NASA: Apollo 11 flag from man’s first moon landing ‘missing’
A series of American flags that were planted on the moon during visits by Apollo astronauts some four decades ago are still standing, except for one, a NASA scientist has said.
The missing flag was the one planted by the pioneering astronauts on the Apollo 11 mission in 1969 when the first humans — Americans Buzz Aldrin and Neil Armstrong — stepped foot on the moon.
The details are contained in an online article by principal investigator Mark Robinson who analyzed data from NASA’s Lunar Reconnaissance Orbiter Camera (LROC).
“From the LROC images it is now certain that the American flags are still standing and casting shadows at all of the sites, except Apollo 11,” he wrote.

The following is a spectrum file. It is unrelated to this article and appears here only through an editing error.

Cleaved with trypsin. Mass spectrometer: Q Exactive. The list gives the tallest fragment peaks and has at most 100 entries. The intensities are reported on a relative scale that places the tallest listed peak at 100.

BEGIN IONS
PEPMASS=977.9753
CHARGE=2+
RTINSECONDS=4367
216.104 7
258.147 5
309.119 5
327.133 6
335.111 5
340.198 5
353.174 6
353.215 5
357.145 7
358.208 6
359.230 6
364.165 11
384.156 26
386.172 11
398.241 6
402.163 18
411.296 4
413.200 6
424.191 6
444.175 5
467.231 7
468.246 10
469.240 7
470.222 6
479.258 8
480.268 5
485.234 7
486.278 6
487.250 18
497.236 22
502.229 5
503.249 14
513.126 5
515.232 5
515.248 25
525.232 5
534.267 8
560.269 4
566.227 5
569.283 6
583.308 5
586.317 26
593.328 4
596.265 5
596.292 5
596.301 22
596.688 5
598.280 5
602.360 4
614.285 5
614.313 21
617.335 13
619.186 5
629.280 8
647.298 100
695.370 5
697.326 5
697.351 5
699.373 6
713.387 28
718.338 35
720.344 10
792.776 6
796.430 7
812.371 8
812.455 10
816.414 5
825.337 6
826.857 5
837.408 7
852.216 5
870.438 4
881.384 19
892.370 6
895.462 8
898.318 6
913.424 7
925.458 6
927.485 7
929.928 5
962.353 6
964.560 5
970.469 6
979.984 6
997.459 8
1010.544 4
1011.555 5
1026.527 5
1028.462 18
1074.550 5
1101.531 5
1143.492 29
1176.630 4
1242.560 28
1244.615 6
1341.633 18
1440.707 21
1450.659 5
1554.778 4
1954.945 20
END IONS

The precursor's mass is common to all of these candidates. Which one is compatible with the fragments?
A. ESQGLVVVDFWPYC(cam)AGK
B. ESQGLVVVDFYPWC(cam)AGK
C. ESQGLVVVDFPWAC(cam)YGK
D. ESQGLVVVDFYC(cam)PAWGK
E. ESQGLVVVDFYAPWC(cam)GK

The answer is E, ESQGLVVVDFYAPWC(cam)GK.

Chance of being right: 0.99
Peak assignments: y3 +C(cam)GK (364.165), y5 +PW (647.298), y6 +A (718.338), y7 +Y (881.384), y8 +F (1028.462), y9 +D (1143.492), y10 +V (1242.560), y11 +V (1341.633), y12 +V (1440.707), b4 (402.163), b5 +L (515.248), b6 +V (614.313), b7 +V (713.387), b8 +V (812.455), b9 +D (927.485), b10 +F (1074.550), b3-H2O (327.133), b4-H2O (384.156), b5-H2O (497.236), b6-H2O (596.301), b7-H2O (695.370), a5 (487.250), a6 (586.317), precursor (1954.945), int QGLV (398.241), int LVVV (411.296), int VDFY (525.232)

“Astronaut Buzz Aldrin reported that the flag was blown over by the exhaust from the ascent engine during liftoff of Apollo 11, and it looks like he was correct!”
Apollo missions ran from 1969 to 1972, shuttling American astronauts to the surface of the moon. Six flags were planted during this timespan.
The LROC orbiter was launched in 2009 to analyze new landing sites on the moon and send back visual information about the lunar environment via narrow and wide angle cameras.
“Personally I was a bit surprised that the flags survived the harsh ultraviolet light and temperatures of the lunar surface, but they did,” Robinson wrote. “What they look like is another question (badly faded?).”